Cartoonist caught the horrors of war... then it took his life
The number of horse horses that died in the First World War. They were used to transport ammunition and supplies to the front and many died, not only from the horrors of shellfire, but also in terrible weather and appalling conditions. The number of letters that were delivered to the soldiers on the Western front every week. By the end of the war, two billion letters and 114 million parcels had been received. The number of soldiers German mobilised during the war, fighting on both the eastern and western fronts. It is believed that 1,773,700 were killed, and 4,216,058 wounded. of retribution and recrimination for Germany.
There is patriotism in the work, but it does not glorify war.
“Gilkison has a very particular way of evoking emotions,” explains Mr Grove. “The diagonal composition of the dead German soldier in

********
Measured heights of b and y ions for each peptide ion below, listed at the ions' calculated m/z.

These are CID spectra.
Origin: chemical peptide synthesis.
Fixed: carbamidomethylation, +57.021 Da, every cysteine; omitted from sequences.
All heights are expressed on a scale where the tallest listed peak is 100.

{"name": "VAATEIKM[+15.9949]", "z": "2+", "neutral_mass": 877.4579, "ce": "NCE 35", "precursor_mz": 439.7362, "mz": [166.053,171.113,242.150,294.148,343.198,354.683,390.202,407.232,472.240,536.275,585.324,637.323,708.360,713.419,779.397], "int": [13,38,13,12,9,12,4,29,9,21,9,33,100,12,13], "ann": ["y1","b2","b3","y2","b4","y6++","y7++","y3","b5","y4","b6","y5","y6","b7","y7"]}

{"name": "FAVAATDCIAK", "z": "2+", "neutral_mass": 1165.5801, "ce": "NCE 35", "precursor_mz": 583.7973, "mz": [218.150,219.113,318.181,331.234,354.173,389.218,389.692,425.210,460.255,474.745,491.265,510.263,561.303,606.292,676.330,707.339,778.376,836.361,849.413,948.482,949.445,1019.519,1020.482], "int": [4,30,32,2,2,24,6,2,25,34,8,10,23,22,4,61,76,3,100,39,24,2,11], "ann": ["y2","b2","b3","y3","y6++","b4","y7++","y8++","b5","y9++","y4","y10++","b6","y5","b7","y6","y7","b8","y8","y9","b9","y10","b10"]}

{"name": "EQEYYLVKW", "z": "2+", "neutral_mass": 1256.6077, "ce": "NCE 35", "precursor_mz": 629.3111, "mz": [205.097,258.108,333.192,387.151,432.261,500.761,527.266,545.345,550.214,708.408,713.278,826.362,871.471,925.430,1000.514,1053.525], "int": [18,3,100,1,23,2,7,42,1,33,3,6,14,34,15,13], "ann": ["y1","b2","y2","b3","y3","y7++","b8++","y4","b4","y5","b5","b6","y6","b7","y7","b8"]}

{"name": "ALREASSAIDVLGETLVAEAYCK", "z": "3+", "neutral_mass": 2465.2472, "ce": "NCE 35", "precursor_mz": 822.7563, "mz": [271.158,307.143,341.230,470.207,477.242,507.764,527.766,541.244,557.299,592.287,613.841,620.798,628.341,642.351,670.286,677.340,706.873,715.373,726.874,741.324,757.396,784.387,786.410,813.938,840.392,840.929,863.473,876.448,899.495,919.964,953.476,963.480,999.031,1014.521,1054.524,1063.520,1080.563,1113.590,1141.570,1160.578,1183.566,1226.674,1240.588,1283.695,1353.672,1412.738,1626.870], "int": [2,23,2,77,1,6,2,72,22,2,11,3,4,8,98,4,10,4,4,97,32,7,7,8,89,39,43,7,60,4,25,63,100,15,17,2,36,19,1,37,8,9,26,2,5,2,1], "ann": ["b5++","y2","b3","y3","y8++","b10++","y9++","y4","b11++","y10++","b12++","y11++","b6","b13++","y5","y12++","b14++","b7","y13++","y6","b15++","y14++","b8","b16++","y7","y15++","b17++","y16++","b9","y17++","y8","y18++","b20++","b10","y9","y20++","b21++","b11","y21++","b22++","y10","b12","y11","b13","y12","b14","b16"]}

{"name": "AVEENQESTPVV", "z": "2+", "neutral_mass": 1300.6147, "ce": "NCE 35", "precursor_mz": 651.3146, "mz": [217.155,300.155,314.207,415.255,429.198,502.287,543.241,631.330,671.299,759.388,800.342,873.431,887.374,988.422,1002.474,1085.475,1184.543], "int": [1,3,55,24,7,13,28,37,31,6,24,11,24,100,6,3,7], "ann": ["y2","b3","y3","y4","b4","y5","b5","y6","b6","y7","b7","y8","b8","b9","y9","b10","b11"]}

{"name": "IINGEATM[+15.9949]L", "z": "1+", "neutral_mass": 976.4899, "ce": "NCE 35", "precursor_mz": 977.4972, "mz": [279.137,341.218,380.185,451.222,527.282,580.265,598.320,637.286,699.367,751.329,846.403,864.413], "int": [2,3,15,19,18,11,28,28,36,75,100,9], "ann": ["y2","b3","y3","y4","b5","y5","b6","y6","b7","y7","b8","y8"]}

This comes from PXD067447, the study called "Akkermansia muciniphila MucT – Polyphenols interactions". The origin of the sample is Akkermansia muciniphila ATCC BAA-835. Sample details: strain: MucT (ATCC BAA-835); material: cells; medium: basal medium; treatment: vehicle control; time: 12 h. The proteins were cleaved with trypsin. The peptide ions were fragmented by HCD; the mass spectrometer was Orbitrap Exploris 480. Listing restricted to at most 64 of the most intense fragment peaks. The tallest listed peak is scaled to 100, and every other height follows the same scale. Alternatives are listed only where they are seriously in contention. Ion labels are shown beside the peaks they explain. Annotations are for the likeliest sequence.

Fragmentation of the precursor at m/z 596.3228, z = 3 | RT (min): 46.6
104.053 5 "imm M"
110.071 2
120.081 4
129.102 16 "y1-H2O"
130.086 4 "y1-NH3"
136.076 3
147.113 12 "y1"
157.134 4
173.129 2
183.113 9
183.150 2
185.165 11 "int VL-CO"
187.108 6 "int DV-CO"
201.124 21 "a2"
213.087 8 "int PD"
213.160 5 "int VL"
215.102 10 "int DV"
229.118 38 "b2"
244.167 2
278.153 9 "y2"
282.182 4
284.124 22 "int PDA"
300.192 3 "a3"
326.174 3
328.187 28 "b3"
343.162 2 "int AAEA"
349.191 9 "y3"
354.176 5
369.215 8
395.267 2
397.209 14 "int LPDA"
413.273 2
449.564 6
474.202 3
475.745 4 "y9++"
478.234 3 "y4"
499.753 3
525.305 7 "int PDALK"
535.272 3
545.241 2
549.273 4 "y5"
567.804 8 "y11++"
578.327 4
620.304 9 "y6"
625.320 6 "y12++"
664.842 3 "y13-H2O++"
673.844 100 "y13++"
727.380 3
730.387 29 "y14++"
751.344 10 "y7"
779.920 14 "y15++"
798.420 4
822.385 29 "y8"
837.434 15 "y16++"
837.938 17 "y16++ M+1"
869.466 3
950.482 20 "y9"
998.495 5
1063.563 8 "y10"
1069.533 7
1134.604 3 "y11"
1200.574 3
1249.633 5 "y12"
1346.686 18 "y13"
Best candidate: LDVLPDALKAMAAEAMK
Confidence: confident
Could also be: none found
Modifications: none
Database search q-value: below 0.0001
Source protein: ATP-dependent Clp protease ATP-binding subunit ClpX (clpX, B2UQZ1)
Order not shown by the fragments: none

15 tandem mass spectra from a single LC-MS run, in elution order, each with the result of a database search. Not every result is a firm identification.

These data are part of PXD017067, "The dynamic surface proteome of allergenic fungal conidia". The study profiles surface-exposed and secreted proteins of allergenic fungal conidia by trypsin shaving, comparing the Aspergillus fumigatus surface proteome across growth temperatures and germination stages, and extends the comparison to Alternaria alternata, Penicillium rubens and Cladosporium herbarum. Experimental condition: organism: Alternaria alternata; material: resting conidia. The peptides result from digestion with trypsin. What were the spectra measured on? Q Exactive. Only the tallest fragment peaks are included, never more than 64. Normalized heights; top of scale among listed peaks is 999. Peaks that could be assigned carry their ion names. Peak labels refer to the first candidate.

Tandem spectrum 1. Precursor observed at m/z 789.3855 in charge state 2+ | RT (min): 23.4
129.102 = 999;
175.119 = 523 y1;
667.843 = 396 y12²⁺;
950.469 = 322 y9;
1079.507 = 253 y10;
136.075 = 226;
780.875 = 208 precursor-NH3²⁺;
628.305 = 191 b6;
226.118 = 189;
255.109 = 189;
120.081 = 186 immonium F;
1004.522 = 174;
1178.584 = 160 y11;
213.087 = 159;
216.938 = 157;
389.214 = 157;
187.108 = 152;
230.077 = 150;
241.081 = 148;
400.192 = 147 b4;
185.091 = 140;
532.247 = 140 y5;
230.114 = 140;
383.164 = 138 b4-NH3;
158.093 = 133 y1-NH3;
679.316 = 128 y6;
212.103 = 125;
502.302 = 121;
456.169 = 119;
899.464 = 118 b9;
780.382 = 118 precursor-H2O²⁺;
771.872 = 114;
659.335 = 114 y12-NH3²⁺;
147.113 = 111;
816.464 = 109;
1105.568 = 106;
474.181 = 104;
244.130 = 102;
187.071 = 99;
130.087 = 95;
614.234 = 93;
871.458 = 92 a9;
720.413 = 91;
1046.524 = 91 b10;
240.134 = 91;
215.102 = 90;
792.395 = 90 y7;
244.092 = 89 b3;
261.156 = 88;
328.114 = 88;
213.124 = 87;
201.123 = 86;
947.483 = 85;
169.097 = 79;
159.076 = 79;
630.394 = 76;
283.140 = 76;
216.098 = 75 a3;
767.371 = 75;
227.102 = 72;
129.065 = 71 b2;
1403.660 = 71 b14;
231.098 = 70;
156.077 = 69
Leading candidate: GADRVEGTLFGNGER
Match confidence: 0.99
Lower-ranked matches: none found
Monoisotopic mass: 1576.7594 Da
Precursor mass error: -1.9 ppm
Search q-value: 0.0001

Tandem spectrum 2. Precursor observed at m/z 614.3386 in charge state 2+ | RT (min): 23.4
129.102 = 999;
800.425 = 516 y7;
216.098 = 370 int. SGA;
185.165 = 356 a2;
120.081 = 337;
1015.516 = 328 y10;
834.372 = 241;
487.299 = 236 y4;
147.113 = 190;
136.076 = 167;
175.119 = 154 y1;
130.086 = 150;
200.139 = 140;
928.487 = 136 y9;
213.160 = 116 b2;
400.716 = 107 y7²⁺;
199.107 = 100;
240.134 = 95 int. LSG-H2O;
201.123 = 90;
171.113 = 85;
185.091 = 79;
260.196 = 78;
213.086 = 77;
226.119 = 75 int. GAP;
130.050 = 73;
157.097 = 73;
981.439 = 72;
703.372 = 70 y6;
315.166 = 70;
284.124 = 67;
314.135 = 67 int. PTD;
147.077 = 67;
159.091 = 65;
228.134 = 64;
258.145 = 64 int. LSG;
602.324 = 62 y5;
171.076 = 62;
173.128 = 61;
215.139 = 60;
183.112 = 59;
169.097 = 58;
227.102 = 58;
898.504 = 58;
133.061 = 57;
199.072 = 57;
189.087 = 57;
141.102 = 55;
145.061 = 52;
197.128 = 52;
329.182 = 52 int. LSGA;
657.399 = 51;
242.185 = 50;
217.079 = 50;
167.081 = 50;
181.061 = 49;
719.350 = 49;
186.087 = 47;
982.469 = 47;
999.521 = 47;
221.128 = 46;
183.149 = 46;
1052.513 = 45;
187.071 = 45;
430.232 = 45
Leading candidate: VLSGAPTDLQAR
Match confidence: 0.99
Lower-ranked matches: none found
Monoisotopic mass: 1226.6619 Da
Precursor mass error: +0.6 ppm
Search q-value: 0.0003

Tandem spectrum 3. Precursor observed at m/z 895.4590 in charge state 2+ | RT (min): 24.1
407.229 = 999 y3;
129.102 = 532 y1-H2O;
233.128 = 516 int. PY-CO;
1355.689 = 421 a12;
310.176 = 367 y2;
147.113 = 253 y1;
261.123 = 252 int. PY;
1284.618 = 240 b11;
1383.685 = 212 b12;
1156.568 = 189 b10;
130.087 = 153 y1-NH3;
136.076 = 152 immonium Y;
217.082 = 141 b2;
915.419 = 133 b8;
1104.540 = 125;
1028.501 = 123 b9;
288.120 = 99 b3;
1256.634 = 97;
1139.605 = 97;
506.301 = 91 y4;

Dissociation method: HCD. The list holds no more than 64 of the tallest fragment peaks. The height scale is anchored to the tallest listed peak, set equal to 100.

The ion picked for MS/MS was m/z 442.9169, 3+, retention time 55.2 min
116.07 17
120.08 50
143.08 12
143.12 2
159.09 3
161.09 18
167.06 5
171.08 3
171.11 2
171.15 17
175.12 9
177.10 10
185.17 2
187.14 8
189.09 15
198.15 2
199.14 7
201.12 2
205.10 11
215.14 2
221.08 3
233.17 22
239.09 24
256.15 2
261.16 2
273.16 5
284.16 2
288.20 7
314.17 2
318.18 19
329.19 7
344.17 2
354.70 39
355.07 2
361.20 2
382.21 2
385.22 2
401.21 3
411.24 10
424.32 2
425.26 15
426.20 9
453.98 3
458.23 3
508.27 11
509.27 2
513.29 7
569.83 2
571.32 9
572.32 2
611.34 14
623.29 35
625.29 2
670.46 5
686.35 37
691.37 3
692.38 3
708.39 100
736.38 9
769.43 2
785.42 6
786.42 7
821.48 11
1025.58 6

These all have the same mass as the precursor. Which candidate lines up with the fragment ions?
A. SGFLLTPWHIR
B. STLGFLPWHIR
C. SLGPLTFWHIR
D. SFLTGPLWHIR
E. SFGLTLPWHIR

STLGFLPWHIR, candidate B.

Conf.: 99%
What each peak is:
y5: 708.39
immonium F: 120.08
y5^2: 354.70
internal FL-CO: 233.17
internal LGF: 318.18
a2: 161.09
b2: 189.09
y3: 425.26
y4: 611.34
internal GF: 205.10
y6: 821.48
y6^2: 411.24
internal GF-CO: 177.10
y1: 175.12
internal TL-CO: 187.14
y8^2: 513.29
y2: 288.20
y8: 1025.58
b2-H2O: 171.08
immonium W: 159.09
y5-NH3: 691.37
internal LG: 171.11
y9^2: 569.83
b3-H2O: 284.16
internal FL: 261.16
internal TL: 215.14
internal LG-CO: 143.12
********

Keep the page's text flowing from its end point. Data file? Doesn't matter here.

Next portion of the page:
The Reason Why makes us focus on the agony of the face. It is an image that is 50 years ahead of its time and reminds me of posters created during the Vietnam War. He has a way of making us look at something and just shiver - he touched hearts and minds.”
The quality of the drawing, meanwhile, says Mr Grove, is “phenomenal”.
“Gilkison’s fine lines compare with the great etchers of the 17th century,” he adds. “The only real difference is that he was working in the 20th century newspaper industry.”
In the four years since uncle Archie’s talent was rediscovered, his work has been included in books, commemorations and exhibitions, including a major one at the Hunterian Art Gallery in Glasgow exploring the history of comics and cartoons where he was displayed alongside giants such as Rembrandt, Picasso, Warhol and
Seeing him gain such recognition has been truly wonderful, especially when I think of my grandmother, who would have loved to have seen her uncle’s work exhibited. The fact that the cartoons now have a permanent home at Glasgow University, where they can be accessed and used as a resource for ever more, also fills me with pride.
I feel a deep sense of loss, too, however. At the peak of his powers as an artist in 1916, as the death toll mounted at the Somme – a battle that would eventually kill 420,000 British soldiers and almost 500,000 Germans
War Cartoons book by Archie Gilkison owned by his great-niece,